Early in Who’s in Charge: Free Will and the Science of the Brain (2011), Michael Gazzaniga encapsulates the conundrum: “The physiochemical brain does enable the mind in some way we don’t understand and in so doing, it follows the physical laws of the universe just like other matter.” Gazzaniga’s concern is a social one. A strictly determinist interpretation of his claim that the “brain does enable the mind” might suggest humans are not responsible for our actions. To counter this idea, Gazzaniga argues that “the mind . . . constrains the brain.” In order to explain mind, he argues, we need to think in terms of layers, including “the micro world of subatomic particles” and “the macro world of you and your buddy high-fiving over the Super Bowl.” If mind is composed of tiny particles and social relations that do not obey the laws of physics, then it is a “dynamic system” requiring some mechanism to give it coherence. For Gazzaniga, that mechanism is the self, the responsible agent. In other words, you are not simply your brain.
In his book Self Comes to Mind: Constructing the Conscious Brain (2010), Damasio argues that consciousness arises when an “organism” interacts with “objects”—and in the process creates images of that object that alter the organism’s “map” of its own physiology and its relation to the world around it. The map, of course, is a representation, composed of neural networks but also what Damasio calls the “chemical bath” or “internal milieu” of bodies. Bodies regulate life through making patterns of meaning, but those patterns mostly elude consciousness.
LeDoux, the original author of the sentence, “You are your synapses,” has recently turned to anthropology to refine his explanation of the brain-self relationship. In his most recent book, Anxious: Using the Brain to Understand and Treat Fear and Anxiety (2015), LeDoux invokes Claude Levi-Strauss’s concept of bricolage to explain how fear and anxiety may be “assembled from nonemotional ingredients.” LeDoux includes among the items of social life “persons, objects, contexts, the sequence and fabric of everyday life.” He argues that “In the brain, working memory can be thought of as the ‘bricoleur,’ and the content of emotional consciousness resulting from the construction process as the bricolage.” While LeDoux’s focus is on the physiology of feeling, he does more than create an illustrative analogy when he casts working memory as bricoleur. He suggests that neuroscience benefits from sociological and anthropological theories of the self. Like Damasio, Ledoux is building a theory to account for the interplay of biology and culture in the making of self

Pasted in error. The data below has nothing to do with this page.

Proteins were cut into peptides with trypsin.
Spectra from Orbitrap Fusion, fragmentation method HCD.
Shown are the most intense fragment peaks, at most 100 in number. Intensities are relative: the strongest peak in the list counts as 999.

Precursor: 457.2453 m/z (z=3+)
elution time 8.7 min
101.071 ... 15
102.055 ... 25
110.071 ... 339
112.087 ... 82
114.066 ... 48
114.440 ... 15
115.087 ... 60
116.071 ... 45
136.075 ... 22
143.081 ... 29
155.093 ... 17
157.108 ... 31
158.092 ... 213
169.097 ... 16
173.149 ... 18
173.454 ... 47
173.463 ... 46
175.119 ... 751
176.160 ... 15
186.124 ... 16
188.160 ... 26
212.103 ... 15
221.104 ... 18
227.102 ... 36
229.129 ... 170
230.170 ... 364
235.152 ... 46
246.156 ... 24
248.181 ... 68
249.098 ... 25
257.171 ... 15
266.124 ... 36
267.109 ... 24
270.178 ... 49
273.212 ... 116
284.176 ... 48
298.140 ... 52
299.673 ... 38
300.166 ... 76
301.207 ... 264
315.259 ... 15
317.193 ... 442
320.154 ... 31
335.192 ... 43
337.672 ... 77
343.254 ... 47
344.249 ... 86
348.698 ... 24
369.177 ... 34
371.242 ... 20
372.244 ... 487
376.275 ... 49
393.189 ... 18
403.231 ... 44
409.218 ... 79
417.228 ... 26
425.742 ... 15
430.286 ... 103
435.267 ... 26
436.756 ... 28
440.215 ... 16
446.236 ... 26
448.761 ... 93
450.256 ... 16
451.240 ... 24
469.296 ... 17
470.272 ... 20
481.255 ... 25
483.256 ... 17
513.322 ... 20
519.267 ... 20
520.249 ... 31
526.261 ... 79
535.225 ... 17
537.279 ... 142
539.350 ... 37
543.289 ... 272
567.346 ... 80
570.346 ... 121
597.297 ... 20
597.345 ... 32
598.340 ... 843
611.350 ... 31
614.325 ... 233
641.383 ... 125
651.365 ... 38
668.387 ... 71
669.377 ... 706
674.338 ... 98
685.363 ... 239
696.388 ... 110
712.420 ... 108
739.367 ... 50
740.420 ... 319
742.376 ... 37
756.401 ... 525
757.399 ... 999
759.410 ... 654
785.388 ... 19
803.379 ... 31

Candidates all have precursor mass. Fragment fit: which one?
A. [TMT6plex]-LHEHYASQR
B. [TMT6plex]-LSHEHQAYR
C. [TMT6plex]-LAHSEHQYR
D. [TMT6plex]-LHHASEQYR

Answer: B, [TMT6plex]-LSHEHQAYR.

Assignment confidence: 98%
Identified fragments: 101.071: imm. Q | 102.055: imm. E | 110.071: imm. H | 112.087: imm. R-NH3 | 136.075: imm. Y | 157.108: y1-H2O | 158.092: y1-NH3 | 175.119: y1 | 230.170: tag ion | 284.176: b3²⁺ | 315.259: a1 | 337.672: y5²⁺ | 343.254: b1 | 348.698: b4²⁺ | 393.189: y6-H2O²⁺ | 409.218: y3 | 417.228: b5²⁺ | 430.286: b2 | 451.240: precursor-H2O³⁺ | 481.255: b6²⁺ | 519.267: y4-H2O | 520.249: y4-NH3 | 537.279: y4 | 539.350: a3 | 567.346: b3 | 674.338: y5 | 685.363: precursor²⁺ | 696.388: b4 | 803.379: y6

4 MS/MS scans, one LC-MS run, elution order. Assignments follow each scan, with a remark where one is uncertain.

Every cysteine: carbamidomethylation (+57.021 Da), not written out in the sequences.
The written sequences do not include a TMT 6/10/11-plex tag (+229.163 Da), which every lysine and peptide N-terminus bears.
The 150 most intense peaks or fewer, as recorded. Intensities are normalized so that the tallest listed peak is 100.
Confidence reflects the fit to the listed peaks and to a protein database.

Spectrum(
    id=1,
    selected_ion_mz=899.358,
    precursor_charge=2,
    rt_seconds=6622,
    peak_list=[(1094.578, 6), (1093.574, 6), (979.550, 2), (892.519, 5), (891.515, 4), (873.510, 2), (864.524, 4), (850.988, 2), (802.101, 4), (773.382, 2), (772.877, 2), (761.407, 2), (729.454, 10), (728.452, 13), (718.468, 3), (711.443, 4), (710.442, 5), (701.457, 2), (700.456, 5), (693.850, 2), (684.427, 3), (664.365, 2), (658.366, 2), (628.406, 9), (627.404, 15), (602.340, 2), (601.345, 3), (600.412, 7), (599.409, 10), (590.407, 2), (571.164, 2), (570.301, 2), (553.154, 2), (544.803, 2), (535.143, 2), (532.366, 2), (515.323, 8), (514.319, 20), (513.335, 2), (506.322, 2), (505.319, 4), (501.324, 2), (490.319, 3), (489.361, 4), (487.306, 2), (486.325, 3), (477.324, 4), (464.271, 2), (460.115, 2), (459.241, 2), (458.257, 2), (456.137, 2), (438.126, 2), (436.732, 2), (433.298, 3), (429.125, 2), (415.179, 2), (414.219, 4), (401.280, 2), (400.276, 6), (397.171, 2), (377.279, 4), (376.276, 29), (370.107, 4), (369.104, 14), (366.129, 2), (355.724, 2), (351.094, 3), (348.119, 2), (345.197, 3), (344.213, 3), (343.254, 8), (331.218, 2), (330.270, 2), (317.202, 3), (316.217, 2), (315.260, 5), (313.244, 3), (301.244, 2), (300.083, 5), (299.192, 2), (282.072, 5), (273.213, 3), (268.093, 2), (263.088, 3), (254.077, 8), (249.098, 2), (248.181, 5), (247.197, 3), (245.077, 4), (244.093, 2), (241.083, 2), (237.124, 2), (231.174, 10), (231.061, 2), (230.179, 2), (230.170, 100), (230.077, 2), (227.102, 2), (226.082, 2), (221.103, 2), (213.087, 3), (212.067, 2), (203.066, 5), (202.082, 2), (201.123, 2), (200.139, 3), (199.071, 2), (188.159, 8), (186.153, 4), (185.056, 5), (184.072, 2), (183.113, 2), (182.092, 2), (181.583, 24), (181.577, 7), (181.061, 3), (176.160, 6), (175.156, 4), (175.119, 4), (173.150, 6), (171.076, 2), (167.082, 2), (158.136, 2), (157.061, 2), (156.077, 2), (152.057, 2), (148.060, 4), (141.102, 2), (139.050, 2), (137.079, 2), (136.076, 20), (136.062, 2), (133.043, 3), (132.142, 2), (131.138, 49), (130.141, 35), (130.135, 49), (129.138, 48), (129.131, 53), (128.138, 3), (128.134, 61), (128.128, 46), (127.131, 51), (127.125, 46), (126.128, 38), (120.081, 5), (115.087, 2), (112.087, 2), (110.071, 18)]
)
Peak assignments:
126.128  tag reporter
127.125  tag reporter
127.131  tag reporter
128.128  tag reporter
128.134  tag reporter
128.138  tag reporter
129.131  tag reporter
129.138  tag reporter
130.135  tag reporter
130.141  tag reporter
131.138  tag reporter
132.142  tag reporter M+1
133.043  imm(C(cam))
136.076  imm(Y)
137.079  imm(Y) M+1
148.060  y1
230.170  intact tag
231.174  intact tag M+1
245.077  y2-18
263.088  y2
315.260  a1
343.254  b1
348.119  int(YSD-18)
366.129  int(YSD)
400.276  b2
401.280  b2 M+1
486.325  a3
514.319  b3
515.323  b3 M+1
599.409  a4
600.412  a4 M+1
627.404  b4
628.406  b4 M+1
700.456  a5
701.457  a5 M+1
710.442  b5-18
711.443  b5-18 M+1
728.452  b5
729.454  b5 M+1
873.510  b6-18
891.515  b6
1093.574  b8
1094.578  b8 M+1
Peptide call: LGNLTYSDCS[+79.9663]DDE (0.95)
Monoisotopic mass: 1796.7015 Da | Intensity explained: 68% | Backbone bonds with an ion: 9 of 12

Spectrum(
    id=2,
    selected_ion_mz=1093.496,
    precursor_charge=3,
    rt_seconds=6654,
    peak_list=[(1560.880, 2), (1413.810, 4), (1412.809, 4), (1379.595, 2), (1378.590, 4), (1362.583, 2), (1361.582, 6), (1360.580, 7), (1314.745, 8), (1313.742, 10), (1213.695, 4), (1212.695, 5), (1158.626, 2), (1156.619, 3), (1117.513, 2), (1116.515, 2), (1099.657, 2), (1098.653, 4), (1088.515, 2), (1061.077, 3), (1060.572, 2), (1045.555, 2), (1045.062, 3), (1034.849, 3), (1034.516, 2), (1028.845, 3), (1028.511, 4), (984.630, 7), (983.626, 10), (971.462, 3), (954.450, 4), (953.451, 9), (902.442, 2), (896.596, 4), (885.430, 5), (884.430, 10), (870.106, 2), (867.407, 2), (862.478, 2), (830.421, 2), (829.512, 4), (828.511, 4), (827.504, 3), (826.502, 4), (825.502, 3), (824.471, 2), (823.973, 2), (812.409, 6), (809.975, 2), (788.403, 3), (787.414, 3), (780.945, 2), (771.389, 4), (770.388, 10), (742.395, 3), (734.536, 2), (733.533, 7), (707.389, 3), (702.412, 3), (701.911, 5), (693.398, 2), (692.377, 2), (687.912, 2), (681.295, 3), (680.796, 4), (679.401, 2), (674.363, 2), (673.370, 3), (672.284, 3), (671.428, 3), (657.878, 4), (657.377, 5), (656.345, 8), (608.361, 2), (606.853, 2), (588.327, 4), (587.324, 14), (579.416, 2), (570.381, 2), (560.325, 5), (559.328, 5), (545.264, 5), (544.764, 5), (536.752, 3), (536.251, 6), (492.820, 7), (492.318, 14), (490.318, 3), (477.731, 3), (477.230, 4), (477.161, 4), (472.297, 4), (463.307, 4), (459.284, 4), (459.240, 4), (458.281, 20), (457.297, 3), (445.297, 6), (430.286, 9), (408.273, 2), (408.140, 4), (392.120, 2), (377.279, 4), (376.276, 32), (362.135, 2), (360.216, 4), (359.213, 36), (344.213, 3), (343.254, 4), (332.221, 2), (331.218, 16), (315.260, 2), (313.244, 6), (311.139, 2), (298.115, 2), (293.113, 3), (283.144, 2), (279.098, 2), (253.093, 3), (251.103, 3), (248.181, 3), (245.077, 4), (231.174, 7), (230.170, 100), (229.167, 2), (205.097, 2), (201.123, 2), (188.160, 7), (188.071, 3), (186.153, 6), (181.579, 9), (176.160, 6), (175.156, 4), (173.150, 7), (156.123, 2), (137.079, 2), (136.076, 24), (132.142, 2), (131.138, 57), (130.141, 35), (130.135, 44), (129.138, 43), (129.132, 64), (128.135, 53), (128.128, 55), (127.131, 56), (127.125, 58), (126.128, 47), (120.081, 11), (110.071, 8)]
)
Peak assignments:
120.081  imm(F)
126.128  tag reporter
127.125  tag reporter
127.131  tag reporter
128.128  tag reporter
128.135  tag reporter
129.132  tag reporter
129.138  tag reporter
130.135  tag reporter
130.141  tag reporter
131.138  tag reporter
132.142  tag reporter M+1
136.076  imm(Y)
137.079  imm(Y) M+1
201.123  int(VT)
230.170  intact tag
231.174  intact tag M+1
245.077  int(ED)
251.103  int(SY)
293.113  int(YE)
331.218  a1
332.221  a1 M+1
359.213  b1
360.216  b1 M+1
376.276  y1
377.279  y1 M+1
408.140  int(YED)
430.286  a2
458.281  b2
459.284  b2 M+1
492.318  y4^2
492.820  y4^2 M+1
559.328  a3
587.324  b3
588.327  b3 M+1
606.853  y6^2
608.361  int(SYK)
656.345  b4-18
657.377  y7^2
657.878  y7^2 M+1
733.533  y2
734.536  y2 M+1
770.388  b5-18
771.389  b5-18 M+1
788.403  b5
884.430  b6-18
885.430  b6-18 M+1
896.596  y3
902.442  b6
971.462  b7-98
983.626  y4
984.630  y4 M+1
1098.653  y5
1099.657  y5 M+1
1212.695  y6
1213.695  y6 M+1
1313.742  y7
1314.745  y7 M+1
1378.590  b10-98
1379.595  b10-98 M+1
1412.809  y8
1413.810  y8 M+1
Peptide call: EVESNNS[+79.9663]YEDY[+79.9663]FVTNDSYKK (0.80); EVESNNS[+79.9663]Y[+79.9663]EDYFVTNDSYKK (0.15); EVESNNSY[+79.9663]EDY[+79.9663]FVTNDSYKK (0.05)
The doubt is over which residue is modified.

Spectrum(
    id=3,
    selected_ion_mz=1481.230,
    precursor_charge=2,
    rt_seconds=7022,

In fact, most neuroscientits tend to be frank about the gap between their dramatic hypotheses and the available evidence. In The Tell-Tale Brain: A Neuroscientist’s Quest for What Makes Us Human (2011), V. S. Ramachandran articulates neuroscience’s epistemological limits and aims as an exciting motive for research, rather than a deficit. Following upon the allusion to Edgar Allan Poe in his title, he does so by way of an explicit analogy to mystery as a literary genre: “As heady as our progress has been, we need to stay completely honest with ourselves and acknowledge that we have only discovered a tiny fraction of what there is to know about the human brain. But the modest amount we have discovered makes for a story more exciting than any Sherlock Holmes novel.”
In her 2008 book, What Should We Do With Our Brain?, philosopher Catherine Malabou offers a model for toning down the rhetoric and clearing intellectual impasses. She opens her book with a two-part claim: “The brain is a work, and we do not know it. We are its subject—authors and products at once—and we do not know it.” Building on the work of Damasio and others, Malabou emphasizes the fact that the brain works through representation, registering and representing stimulus in the world through neural reconnections. The brain’s plasticity, its capacity to change, makes for constant interplay between the self and the world.
Nobody is simply a brain. Much more interesting questions lie in the interplay of brain, body, and world--in figuring out what roles our brains actually play in making us who we are.